Despite the fact that ML models are arguably more critical to business results in the wake of COVID-19, over half (54.0%) of data scientists and ML engineers report that they encounter issues with business executives not being able to quantify the ROI of ML initiatives often or somewhat often – with nearly as many (52.3%) also reporting that business executives do not consistently understand machine learning. Likely contributing to this disconnect is the fact that “sharing data with others on the team” and “convincing stakeholders when a new model is better” remain issues at least sometimes for over 80% of ML practitioners.
Recommendation: Grow internal visibility, increase ML literacy and tie model metrics to business results
Business executives need better access to tools and digestible, relevant KPIs – including, most importantly, a way to quantify AI ROI. By tying ML model performance metrics to key business metrics and giving executives access to dashboards that track progress over time, ML teams can ensure broader buy-in. To help make this a reality, ML teams assessing an ML observability platform may want to consider product capabilities like support for setting a user-defined function to tie model performance back to business results, the ability to compare pre-production models to current production models (champion and challenger) and the ability to dynamically analyze thresholds for probability-based decision models. Additionally, a platform that supports shareable links to charts with filters saved can also be helpful in cross-team collaboration.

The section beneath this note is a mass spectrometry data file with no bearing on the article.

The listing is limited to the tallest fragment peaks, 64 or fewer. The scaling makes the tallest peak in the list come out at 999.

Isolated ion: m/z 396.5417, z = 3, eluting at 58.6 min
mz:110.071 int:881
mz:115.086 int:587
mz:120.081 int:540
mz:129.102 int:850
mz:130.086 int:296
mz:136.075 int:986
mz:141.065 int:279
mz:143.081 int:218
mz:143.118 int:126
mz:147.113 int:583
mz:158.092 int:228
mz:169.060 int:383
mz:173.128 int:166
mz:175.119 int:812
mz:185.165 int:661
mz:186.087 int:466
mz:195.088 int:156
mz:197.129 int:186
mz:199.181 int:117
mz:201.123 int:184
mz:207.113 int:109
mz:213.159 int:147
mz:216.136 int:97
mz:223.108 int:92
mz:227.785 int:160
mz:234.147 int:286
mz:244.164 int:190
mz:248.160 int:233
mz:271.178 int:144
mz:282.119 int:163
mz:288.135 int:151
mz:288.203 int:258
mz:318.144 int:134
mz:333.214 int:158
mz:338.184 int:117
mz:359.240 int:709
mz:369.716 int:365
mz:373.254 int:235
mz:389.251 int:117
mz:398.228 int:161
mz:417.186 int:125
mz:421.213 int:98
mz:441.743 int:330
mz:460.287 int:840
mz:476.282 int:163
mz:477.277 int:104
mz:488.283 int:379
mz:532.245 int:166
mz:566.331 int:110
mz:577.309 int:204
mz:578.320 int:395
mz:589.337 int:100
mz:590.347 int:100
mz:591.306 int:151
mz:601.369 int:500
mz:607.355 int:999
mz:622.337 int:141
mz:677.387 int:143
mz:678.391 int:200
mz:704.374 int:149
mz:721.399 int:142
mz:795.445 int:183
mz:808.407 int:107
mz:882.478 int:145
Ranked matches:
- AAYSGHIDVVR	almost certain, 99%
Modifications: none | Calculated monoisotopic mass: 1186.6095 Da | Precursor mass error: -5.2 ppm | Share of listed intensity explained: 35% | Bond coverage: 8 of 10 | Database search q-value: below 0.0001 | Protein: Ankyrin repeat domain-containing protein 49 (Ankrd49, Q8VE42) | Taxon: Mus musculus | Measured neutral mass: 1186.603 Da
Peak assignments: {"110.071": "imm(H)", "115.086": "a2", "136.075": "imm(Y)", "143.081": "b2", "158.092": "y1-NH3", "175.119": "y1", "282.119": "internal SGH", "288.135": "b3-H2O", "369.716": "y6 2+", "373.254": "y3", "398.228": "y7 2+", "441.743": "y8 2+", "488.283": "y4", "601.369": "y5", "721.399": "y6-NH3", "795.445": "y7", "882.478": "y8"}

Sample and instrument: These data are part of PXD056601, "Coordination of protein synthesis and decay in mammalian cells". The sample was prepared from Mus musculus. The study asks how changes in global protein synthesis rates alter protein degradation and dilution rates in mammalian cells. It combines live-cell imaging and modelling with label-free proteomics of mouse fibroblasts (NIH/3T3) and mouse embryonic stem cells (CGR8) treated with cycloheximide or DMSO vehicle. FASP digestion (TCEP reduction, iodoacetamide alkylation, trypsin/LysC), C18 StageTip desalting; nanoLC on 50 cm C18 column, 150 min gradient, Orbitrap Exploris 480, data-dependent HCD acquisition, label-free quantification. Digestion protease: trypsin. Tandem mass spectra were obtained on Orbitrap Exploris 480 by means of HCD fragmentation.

Explainability Is Important, But It Isn’t Everything
Although technical executives place a high importance on explainability, ML engineers – who are generally the ones getting models into production and maintaining them once there – rank monitoring and troubleshooting drift as a higher priority, putting explainability on par with monitoring performance and data quality issues.
Recommendation: Do not rely on explainability alone; take a proactive approach to model performance management.
Focusing on explainability in the pre-production phases of the model lifecycle – training a model and validating it before deployment – can be useful. However, continuing to expend the bulk of resources on explainability once a model is in production is of limited utility since it creates a passive feedback loop. While explainability is useful for sorting when troubleshooting model performance in production, it does not help you surface blindspots the same way that data quality monitoring helps proactively catch potential issues before a substantial shift in inference distributions occurs, for example. By setting up automated performance monitors across a given model, ML teams can have a first line of defense — especially if able to A/B compare datasets and perform data quality checks. Drift monitoring across environments or prior periods of production can also be an early signal that model outputs are shifting.
While these are not the only issues facing MLOps teams, they are some of the most salient according to those surveyed. See the full list of findings by industry and role in the report: “Survey: The Industry Is Ready for ML Observability At Scale.”